I am a conservation biologist and for the last 27 years, I have been writing about or editing documents on biodiversity —about species and about ecosystems. Often, I write ‘Prime among the threats to our natural wealth is habitat destruction,’ and then pause, for I know I have written this phrase so many times before. I write again and again about habitat destruction, again and again about overexploitation and pollution; I caution about invasive alien species and emphasise the overarching negative impacts of climate change.I write about the need for sustainable use and sustainable development. I recommend over and over again that we must create more awareness, have inter-sectoral collaboration, stronger enforcement of laws and must mainstream biodiversity conservation.

And then, again and again, some part of our natural capital is threatened with destruction for development.

It is a process that we live through over and over again.

What we saw in relation to the environment during lockdown was indeed an anthropause, just a pause, just a blink — because for decades and decades, environmental issues have been and are repeatedly pitted against development. We conservationists and environmentalists must find a way break this cycle and show that environmental issues are integral and not peripheral to development,and that they ensure that development remains sustainable. We need to show that conserving ecosystem well-being assures human well-being. We need to show our decision-makers that we have been and are living through environmental crises —although those that are, as Ngwenya and his co-authors, in 2020, called ‘chronic, long-term crises. . . that are less visible and continue to worsen. We have failed to generate appropriate, long-term strategies to deal with these chronic crises although there has been a much better worldwide response to the acute crisis of COVID-19.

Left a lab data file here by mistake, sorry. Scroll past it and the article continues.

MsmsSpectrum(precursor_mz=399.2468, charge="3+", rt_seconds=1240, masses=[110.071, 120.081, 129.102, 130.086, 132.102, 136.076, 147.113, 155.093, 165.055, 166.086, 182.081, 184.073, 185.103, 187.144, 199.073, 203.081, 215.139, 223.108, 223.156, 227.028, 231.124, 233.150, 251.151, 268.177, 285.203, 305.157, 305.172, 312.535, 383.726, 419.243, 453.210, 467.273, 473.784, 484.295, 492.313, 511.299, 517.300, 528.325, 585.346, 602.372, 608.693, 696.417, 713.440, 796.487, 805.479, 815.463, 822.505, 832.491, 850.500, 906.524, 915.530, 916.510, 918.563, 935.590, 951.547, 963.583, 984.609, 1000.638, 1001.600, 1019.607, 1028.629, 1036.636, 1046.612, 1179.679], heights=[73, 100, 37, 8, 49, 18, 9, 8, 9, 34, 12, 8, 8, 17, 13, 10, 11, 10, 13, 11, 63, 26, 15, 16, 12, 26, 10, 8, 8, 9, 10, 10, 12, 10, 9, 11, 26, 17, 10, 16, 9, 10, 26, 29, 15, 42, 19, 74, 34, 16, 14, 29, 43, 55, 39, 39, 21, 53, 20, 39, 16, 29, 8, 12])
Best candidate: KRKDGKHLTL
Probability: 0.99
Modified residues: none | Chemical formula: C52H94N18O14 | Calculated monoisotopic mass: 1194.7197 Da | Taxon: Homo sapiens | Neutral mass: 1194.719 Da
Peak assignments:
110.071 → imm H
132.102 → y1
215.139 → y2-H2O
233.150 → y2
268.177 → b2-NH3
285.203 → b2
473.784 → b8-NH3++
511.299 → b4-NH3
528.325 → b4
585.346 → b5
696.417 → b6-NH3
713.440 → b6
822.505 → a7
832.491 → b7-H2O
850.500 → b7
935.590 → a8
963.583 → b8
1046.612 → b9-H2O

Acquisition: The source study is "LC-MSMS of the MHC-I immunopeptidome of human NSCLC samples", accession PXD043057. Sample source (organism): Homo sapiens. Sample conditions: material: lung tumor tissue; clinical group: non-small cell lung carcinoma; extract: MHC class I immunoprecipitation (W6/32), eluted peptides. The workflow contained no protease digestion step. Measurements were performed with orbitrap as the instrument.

With the advent of the third decade of the 21st century, biologists are realising that we have repeatedly failed to meet global biodiversity targets. At the well-known Rio Summit in 1992, world leaders signed the multilateral treaty, the Convention on Biological Diversity. A decade later, parties to the Convention committed to achieve, by 2010, a significant reduction of the current rate of biodiversity loss. The milestone came and went with a continuing loss of biodiversity. In 2010, the signatories to the Convention formulated 20 global biodiversity targets for 2020 (known as the Aichi targets). These also have not been achieved successfully. For climate change, in Paris, in 2010, many countries pledged (in the Paris Accord) to try to limit the global average temperature increase to 1.5°C, but this target, again, has not been met. So,biodiversity continues to decrease, in tandem with the impacts of climate change, which continue to increase.

Biologists are now calling for attempts to flatten these environmental curves in the same way that governments have attempted to flatten COVID-19 infection curves. ‘The pandemic highlights that early action and acknowledgement of a crisis improves outcomes,’ state Ngwenya and his co-authors. Similarly, they say that ‘we must accept that our environmental predicament is a crisis and urgently address its chronic underlying causes, not just its symptoms.’

These biologists state that we are at a ‘critical moment in history.’We can go on with business as usual, fighting the same environment battles over and over again, repeating the same rhetoric over and over again, or we can find a new way to engage our decision-makers to understand that ecosystem well-being and human well-being are inter-twined.

As Greta Thunberg said ‘Sometimes we just simply have to find a way. The moment we decide to fulfil something, we can do anything. And I’m sure the moment we start behaving as if we were in an emergency, we can avoid climate and ecological catastrophe. Humans are very adaptable: we can still fix this. But the opportunity to do so will not last for long. We must start today. We have no more excuses.’